Wednesday, August 20, 2008

Saddam's luxury train to return to service

Saddam Hussein's private luxury train, equipped with chandeliers and Italian-made curtains, is being put into public service to help ease a train shortage, Iraqi rail officials said.

The 23-carriage French-built train was kept in a secret location for three decades and shielded from the widespread looting that followed the US-led invasion of Iraq in 2003.

Starting in September, the train will ferry passengers between Baghdad and the southern city of Basra, said Karim al-Tamimi, a spokesman for Iraq's rail system.

He said the train, which also has three locomotives, was moved recently from a rail yard in Baghdad to the city's main railway station.

Saddam used the train only once in the late 1970s, shortly after becoming president, for a trip to Basra, said Khadum Abdul-Wahid, the head of the Basra railway branch.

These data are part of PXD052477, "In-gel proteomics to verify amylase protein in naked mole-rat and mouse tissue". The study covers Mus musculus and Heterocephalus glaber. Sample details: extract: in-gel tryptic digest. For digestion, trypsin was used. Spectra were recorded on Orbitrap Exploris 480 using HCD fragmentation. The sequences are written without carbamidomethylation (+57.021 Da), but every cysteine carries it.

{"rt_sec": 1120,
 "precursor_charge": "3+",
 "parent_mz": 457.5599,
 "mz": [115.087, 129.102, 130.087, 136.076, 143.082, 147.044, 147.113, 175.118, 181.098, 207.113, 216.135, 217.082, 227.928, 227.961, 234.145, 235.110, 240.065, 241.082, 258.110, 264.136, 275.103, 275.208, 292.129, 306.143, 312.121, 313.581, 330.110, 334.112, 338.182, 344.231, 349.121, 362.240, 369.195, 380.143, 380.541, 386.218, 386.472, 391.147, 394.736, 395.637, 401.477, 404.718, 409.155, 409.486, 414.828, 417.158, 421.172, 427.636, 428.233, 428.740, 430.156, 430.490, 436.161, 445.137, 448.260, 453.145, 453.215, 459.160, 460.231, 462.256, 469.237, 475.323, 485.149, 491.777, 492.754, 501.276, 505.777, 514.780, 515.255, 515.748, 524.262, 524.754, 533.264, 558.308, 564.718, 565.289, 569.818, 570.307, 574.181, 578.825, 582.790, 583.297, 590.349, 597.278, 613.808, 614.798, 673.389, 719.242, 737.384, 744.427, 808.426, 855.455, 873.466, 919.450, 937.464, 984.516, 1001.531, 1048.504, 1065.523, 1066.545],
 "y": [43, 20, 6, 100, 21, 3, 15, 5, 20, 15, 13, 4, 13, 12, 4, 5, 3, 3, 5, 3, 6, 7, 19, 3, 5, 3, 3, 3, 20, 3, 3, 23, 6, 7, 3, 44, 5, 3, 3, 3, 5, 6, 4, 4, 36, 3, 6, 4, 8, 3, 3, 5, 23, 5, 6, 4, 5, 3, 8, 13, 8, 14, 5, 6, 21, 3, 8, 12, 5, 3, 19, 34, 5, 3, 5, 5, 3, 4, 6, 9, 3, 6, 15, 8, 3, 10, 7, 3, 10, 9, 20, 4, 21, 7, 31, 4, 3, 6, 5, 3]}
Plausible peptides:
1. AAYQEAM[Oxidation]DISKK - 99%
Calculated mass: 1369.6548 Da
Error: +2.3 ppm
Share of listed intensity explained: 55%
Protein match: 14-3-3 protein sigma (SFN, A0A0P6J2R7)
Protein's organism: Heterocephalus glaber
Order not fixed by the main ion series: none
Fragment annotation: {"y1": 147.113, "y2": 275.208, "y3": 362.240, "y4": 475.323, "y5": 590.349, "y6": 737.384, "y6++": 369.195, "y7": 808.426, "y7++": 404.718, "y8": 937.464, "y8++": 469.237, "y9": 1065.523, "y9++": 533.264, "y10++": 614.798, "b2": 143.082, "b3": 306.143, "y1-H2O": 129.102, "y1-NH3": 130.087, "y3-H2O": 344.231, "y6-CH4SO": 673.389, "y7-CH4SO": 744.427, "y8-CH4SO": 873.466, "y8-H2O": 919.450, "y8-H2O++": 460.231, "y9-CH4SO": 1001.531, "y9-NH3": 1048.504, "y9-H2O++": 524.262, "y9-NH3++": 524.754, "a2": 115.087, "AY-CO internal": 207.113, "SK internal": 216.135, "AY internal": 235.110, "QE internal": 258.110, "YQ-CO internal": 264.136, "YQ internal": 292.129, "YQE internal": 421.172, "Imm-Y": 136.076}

The train's carriages are air-conditioned and equipped with TV screens, officials said. Windows are draped with Italian-made curtains and chandeliers hang from the ceilings.

Some compartments served as offices, including a library, while others were furnished as living rooms. The train also has several restaurants and luggage compartments.

It was not immediately clear whether some of the expensive fixtures would be removed before the public uses the train. Tamimi said the train is in good shape and only requires simple maintenance.

Currently, the Baghdad-Basra train runs only once a day, with three carriages. Tamimi said railway officials are now considering reinstating train service between Baghdad and the northern city of Mosul.

Iraq has suffered a train shortage because of years of UN economic sanctions and looting following the US-led invasion.

No comments: